It is not enough simply to belong to the Church, to the new covenant People of God. We should not have false confidence. In our Lord’s parable, when the people knock on the door of the kingdom, they say, “We ate and drank in your company and you taught in our streets.” How else do we eat and drink in his company than by the Eucharist? How else does he teach in our streets than by the proclaiming of the Gospel and of our faith? But, it is not enough to simply be passive receivers of these. For our Lord replies, “I do not know where you are from… you evil-doers!” It is not enough to simply belong and receive, we have to DO well. We have to DO good, animated by our Catholic faith.

God desires all to be saved. In order to bring that about, he commands each one of us here today, in the Responsorial Psalm to “Go out to all the world and tell the Good News.” “So strengthen your drooping hands and your weak knees,” the second reading said, “Make straight paths for your feet, that what is lame may not be disjointed, but healed.” We have an image of someone bowed low by the difficulties of this life. Nevertheless, our Lord wants us to go out to all the world, with our heads held high, with confidence and with zeal to work with him for the salvation of souls. It is a call to be exemplary, to encourage those who are wavering or have less strength of faith. When someone who has great suffering can still be a joyful witness, that makes a profound impact on people.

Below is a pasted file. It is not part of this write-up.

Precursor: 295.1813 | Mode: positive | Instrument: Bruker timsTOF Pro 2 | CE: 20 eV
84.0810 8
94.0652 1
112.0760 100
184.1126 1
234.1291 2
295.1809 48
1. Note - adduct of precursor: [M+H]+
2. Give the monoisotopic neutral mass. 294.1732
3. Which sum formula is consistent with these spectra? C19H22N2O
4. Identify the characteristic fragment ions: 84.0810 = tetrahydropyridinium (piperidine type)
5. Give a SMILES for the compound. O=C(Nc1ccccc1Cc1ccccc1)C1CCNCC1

I will send fugitives – a better translation is “survivors” – I will send survivors; survivors of the difficulties of this life “to the nations and they shall proclaim my glory among the nations”… and from the Gospel we heard that “people will come from the east and the west, and from the north and the south and will recline at table in the kingdom of God.” This has been fulfilled; the Church proclaims the Gospel in all four corners of the globe, but it is not yet complete. There are still so many who do not know Jesus. We must say with John the Baptist to those around us, “Among you stands one who you do not know.” Among you stands one whom you do not know.